Among the most striking moments in "Titanic" are its transitions from the present to the past as 101-year-old Rose Calvert begins to recount her amazing tale. With the video monitors displaying the shattered hull of the ship in the background, Rose paints her own vivid image of a beautiful April day in 1912. Slowly, the ruin of Titanic is dramatically restored on screen to its regal glory at Southampton -- and the arrival of its passengers who had no idea of the tragic voyage ahead.
No less remarkable was the actual ship set itself. As the Halifax portion of the film progressed, one of the most complex undertakings in modern filmmaking began to take shape in Rosarito Beach, located in the state of Baja California in Mexico. It was here where the filmmakers decided to shoot the 1912 sequences of "Titanic," which constitute the bulk of the film. The combined efforts of a massive team of artists, craftsmen and engineers would recreate a nearly full-size, 775-foot long exterior shooting set of Titanic as well as the seven-acre, 17-million-gallon seawater tank in which to sink her.
Producer Jon Landau says the decision to build the largest shooting tank in the world, as well as additional filming stages in Rosarito, was made after a global search from Poland to the United Kingdom to Malta to Australia and throughout the U.S. and Canada..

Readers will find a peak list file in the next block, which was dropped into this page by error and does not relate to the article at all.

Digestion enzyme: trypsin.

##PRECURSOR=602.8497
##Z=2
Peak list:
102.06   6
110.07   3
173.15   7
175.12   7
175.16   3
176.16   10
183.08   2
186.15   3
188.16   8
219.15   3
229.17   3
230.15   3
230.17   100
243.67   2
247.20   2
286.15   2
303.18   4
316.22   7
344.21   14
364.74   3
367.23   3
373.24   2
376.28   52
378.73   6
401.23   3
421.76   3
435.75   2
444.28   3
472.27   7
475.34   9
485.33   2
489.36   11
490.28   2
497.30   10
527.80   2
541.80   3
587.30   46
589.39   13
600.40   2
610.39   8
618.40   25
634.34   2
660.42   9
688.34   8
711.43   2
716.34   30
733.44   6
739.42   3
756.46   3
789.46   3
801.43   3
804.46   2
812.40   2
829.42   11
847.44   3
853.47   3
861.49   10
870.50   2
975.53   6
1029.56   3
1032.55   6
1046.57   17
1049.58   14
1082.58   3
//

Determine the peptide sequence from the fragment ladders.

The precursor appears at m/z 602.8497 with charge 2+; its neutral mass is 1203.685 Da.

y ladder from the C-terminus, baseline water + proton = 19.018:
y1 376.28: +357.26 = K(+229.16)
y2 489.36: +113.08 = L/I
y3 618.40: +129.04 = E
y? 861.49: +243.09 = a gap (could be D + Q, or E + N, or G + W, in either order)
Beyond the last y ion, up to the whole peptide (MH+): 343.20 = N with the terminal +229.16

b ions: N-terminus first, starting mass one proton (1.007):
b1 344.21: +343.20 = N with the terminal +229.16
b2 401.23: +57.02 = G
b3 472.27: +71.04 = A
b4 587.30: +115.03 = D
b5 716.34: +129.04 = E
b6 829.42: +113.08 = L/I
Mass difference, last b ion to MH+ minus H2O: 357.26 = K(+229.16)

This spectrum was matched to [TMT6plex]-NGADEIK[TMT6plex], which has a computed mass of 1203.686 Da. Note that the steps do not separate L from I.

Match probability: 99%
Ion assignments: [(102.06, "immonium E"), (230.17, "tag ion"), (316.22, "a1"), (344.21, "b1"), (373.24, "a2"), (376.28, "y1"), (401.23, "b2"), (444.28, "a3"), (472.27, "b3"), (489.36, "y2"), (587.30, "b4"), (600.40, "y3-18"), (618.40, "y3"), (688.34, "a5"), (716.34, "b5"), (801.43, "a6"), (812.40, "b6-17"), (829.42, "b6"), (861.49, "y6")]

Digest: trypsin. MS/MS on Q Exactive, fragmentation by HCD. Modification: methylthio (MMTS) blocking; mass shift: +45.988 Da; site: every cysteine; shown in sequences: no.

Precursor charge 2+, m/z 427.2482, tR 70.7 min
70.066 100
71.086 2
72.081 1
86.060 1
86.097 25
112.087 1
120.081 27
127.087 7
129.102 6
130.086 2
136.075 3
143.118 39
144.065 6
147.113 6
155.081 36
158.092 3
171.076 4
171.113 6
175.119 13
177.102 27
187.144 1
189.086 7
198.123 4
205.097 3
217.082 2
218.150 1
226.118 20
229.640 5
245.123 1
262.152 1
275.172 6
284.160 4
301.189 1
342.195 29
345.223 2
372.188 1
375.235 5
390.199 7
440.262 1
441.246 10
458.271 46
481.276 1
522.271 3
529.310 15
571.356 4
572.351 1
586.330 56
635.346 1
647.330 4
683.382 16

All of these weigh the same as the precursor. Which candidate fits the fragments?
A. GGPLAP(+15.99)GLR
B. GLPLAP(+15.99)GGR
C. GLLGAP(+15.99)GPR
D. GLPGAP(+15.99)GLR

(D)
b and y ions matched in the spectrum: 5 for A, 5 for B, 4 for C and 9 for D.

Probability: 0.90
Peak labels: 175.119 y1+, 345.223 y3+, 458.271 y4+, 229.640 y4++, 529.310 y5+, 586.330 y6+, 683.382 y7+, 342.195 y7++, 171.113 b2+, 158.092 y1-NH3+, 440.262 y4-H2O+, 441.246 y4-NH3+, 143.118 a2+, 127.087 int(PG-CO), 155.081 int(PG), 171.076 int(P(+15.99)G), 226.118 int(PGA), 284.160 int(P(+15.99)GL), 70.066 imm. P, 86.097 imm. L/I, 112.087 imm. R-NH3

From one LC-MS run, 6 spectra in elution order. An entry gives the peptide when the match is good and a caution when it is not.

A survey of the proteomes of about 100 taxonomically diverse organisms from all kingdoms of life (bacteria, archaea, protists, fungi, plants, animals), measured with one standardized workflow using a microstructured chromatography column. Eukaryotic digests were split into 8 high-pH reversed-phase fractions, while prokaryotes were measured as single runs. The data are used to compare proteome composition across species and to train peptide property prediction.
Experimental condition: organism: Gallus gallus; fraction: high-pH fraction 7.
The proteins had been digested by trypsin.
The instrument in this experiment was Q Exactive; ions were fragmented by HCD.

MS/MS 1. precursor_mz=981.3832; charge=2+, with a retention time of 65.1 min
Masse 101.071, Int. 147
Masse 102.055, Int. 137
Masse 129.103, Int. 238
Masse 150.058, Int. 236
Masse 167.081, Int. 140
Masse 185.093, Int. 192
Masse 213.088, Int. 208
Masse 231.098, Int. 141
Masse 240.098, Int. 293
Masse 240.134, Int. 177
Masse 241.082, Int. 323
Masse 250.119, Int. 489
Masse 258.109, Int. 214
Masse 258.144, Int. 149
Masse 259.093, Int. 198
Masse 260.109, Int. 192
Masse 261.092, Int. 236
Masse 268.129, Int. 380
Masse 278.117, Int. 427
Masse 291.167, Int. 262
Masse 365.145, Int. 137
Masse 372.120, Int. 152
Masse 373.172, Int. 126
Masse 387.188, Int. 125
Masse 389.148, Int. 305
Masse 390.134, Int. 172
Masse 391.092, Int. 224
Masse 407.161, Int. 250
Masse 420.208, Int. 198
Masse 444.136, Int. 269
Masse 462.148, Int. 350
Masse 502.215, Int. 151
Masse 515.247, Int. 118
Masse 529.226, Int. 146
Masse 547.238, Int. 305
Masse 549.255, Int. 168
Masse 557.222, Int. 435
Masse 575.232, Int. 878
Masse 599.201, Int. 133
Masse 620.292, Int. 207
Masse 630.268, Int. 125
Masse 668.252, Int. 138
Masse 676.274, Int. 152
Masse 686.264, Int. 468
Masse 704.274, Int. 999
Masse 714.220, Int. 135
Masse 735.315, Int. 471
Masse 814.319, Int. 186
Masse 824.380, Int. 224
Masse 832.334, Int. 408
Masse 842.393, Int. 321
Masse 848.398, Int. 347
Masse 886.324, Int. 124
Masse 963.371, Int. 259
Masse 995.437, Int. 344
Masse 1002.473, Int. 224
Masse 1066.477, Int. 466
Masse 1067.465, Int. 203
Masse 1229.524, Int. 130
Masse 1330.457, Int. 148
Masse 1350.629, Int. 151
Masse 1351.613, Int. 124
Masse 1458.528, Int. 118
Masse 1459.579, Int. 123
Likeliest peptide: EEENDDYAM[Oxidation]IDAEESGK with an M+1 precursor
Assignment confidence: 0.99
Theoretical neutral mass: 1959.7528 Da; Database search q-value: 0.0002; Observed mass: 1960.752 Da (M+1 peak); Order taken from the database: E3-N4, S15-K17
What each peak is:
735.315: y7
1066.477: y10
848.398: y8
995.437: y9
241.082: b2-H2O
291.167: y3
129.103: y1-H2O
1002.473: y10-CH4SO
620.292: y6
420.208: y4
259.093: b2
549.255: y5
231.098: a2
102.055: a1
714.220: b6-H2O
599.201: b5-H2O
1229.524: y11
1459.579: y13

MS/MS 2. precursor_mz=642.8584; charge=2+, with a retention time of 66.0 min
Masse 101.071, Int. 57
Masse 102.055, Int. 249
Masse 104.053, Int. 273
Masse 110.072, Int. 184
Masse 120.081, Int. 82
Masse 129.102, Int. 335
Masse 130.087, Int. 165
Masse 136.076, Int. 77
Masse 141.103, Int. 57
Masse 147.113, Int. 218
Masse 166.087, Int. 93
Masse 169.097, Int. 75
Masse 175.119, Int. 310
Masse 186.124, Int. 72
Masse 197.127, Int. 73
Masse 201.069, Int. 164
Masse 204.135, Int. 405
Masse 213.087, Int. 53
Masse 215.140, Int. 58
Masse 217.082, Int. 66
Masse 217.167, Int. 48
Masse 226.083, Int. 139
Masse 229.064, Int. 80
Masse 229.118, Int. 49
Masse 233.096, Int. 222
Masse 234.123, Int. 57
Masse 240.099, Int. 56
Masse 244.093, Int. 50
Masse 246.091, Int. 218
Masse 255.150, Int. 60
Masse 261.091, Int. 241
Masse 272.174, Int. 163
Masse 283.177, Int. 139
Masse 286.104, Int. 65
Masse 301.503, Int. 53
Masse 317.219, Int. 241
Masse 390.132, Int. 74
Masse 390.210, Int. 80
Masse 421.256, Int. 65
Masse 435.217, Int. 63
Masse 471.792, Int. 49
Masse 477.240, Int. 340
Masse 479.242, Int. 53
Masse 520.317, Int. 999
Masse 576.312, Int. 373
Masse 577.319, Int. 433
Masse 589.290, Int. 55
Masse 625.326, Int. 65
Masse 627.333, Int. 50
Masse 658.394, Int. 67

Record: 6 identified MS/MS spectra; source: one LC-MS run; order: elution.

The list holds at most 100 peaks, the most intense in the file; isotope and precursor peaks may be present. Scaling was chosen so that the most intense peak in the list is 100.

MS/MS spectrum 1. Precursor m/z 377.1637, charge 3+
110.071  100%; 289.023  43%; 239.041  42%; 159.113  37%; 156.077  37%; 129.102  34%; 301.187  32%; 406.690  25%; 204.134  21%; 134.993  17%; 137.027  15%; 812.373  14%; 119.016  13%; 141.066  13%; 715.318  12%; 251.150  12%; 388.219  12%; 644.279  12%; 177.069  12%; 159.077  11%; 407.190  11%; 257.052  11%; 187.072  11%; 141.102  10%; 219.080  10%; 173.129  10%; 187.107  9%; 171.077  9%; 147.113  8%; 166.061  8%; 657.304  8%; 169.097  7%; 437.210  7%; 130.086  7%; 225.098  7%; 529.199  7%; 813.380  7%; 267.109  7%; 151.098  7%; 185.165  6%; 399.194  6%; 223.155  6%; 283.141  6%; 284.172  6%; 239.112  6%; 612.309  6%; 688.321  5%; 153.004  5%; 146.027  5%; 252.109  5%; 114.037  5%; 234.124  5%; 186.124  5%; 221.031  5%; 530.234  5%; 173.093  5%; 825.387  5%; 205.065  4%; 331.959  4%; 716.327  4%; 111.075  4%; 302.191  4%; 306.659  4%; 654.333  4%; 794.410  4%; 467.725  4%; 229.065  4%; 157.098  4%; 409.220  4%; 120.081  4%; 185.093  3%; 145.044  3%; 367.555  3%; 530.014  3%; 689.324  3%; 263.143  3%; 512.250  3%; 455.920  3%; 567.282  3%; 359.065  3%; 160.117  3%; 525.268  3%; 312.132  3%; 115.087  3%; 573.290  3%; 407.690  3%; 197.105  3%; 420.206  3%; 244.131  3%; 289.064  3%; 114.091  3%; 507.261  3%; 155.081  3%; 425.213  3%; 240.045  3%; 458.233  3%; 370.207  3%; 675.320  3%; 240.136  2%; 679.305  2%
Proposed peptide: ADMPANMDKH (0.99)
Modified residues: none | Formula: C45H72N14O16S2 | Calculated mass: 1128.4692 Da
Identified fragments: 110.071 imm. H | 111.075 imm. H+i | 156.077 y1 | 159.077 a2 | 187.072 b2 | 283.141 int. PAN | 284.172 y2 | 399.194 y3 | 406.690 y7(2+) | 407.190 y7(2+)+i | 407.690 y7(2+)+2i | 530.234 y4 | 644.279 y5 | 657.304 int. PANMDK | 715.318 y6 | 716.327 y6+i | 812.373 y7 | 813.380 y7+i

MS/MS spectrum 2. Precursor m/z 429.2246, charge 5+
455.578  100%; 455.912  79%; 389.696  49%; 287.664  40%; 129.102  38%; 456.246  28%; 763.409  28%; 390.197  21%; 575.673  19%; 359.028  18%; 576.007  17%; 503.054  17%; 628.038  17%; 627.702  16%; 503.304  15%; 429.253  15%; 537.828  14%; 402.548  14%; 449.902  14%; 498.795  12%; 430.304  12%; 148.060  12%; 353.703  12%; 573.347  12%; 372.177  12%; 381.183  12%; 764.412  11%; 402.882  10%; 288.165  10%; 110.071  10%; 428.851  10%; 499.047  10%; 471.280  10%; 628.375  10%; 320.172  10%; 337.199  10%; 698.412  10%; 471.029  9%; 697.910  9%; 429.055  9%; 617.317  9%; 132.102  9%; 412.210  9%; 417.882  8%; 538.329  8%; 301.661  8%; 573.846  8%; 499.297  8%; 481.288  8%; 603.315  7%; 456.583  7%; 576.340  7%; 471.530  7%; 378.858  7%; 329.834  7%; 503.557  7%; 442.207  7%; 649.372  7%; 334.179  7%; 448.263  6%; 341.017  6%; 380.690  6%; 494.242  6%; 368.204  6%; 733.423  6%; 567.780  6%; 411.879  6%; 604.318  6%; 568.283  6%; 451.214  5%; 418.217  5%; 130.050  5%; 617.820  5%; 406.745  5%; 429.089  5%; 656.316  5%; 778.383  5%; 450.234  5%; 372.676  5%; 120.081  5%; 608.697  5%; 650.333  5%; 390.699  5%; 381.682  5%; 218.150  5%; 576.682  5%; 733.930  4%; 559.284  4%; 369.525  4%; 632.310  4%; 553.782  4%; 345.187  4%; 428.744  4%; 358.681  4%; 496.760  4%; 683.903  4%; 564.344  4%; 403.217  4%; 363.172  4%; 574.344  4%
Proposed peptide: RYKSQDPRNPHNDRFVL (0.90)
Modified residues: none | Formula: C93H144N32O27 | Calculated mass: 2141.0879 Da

"No single existing site in the world could contain the scale of our production and the attendant facilities that were required to film the scenes that Jim Cameron envisioned," Landau says. "In order to support the scope of the film and to be able to facilitate both interior and exterior production, it was more efficient to custom-build it all in one place."
With masterful planning, the extraordinary challenge of readying production of "Titanic" in Mexico was realized in a remarkably short period of time. Construction on the Fox Baja Studios began May 30, 1996 on a 40-acre beach front parcel of land. The state-of-the-art facility featured a 17-million-gallon exterior tank, a 5-million-gallon interior tank housed in a 32,000-square-foot sound stage and three traditional stages.
A scant 100 days after ground-breaking, principal photography began. And looming majestically against the breathtaking Mexican coastline was the 775-foot exterior set of Titanic, standing 45-feet from the water line to the boat deck floor, its four distinctive funnels towering another 54-feet against a timeless horizon. Titanic sailed again.